Spicer says Trump didn't want him to quit, but 'too many cooks' at White House

Outgoing White House press secretary Sean Spicer said Friday that President Trump did not want him to resign but Spicer felt there were “too many cooks in the kitchen” promoting the president’s message.

“I just thought it was in the best interest of our communications department, of our press organization, to not have too many cooks in the kitchen,” Spicer told Fox News’ Sean Hannity in an interview hours after he resigned from the White House on Friday.

Spicer quit in apparent protest after Trump tapped Anthony Scaramucci as White House communications director. Sarah Huckabee Sanders was promoted Friday to replace Spicer.

" ... my decision was to recommend to the president that I give Anthony and Sarah a clean slate to start from.”

— Sean Spicer

“He wanted to bring some new folks in to help rev up the communications operation, and after reflection, my decision was to recommend to the president that I give Anthony and Sarah a clean slate to start from,” Spicer told Hannity.

WATCH SPICER AND PRIEBUS WITH SEAN HANNITY AT 10 P.M. EST TONIGHT.

White House chief of staff Reince Priebus also spoke to Hannity about the shakeup, saying Spicer is leaving on good terms.

“Sean leaving doesn’t mean that Sean isn’t going to be out there supporting President Trump and it doesn’t mean that President Trump isn’t going to be out there supporting Sean Spicer,” Priebus said.

FILE - In this Jan. 13, 2017 file photo, Anthony Scaramucci, a senior adviser to President-elect Donald Trump, talks to reporters in the lobby of Trump Tower in New York. CNN isn't commenting Monday, June 26, as to what led it to retract a story about a supposed investigation into a pre-inaugural meeting between an associate of Trump and the head of a Russian investment fund. The story posted Thursday on CNN's website said Senate investigators are looking into the meeting between Scaramucci and Kirill Dmitriev, whose Russian Direct Investment Fund guides investments by U.S. entities in Russia. Scaramucci, in the story, said he exchanged pleasantries in a restaurant with Dmitriev. (AP Photo/Evan Vucci, File)

FILE - In this Jan. 13, 2017 file photo, Anthony Scaramucci, a senior adviser to President-elect Donald Trump, talks to reporters in the lobby of Trump Tower in New York. CNN isn't commenting Monday, June 26, as to what led it to retract a story about a supposed investigation into a pre-inaugural meeting between an associate of Trump and the head of a Russian investment fund. The story posted Thursday on CNN's website said Senate investigators are looking into the meeting between Scaramucci and Kirill Dmitriev, whose Russian Direct Investment Fund guides investments by U.S. entities in Russia. Scaramucci, in the story, said he exchanged pleasantries in a restaurant with Dmitriev. (AP Photo/Evan Vucci, File) (AP)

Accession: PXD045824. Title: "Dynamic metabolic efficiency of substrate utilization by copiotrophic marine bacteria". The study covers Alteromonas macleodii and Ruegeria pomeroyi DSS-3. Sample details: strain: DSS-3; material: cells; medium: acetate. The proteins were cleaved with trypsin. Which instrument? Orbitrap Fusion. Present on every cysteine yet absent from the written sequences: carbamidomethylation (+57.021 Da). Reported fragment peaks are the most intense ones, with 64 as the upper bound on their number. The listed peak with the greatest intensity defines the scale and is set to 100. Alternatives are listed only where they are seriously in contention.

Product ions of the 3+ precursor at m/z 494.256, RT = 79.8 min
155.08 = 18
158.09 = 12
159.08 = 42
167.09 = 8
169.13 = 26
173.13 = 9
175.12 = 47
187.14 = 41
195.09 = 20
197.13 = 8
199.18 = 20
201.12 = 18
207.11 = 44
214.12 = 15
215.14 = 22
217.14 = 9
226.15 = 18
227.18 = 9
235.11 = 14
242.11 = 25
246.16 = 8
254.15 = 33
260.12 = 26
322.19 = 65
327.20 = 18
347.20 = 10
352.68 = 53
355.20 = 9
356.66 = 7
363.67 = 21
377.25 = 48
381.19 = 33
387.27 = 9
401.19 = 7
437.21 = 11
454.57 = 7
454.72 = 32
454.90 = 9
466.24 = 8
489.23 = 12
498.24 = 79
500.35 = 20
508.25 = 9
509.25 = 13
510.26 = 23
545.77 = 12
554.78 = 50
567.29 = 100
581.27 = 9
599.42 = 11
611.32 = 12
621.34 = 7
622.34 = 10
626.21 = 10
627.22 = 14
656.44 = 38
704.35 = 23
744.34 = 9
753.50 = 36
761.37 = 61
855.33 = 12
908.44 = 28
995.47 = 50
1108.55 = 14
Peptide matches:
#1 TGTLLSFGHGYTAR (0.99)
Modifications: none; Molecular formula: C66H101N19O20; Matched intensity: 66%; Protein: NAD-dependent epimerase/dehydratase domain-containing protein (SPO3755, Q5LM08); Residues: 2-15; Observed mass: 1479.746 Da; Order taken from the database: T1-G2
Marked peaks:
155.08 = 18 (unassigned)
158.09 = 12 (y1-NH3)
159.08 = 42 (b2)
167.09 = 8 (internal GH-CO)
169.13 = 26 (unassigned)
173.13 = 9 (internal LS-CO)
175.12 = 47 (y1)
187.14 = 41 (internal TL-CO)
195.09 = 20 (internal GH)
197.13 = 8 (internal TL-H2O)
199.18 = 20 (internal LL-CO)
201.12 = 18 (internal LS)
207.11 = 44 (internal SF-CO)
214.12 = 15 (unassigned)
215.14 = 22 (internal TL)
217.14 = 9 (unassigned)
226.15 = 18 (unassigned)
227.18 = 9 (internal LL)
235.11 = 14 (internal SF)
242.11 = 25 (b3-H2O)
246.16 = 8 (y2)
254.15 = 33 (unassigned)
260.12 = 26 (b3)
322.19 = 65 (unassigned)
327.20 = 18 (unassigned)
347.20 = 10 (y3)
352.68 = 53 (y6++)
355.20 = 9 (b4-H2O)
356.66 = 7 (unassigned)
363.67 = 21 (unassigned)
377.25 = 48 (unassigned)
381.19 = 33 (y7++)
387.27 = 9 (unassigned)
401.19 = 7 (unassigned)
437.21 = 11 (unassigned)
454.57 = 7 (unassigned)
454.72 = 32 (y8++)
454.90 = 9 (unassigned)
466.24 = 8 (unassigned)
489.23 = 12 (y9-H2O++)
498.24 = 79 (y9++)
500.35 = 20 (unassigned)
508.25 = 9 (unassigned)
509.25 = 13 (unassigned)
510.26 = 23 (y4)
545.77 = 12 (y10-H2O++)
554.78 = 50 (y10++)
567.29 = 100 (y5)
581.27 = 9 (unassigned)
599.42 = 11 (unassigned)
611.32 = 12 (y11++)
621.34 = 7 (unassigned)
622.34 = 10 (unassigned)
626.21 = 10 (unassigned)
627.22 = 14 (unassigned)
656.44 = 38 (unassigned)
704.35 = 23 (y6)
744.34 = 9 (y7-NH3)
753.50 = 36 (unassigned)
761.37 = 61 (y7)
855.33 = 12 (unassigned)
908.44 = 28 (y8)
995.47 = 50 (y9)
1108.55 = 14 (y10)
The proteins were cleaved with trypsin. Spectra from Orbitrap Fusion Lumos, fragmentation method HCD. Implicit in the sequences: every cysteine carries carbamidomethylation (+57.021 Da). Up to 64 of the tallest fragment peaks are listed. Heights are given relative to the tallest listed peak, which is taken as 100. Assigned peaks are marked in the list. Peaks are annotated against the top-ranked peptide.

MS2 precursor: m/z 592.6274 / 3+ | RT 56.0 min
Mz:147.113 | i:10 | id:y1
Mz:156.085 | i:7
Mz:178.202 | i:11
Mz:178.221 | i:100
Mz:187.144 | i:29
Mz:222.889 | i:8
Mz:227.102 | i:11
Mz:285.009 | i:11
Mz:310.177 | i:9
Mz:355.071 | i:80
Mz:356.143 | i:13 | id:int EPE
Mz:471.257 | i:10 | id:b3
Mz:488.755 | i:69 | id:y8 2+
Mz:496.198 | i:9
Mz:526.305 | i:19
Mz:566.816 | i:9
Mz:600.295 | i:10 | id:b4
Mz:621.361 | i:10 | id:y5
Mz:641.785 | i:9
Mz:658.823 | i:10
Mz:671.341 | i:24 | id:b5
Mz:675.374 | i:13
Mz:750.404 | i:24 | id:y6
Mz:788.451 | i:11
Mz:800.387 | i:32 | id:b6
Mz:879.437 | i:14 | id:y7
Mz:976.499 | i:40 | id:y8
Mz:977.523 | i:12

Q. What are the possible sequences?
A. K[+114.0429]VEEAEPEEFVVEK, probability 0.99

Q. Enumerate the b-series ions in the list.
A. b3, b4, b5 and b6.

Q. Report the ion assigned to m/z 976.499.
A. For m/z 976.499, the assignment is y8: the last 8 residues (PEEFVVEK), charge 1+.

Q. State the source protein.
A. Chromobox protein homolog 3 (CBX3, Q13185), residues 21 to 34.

Priebus added, “I’ve seen how the world around the president works and it’s very healthy and he cares about his people.”

Spicer's departure marks the end of a rocky tenure in which the president's top spokesman at times struggled to keep pace with Trump's sometimes-chaotic leadership style -- and a swirl of controversies.

During the 2016 election cycle, Spicer was the chief strategist and communications director of the Republican National Committee. He later came to the White House along with Priebus, the former RNC chairman who is now Trump's chief of staff.

Spicer hasn’t had the rosiest relationship with the media since joining the White House. He’s clashed with reporters over “fake news” and said repeatedly the president was fed up with news reports that were “patently false.”

In February, he came under fire for barring reporters from several media outlets from participating in a scheduled press briefing.

His prickly relationship with the press was widely mocked on "Saturday Night Live" with Melissa McCarthy playing Spicer.

The Associated Press contributed to this report.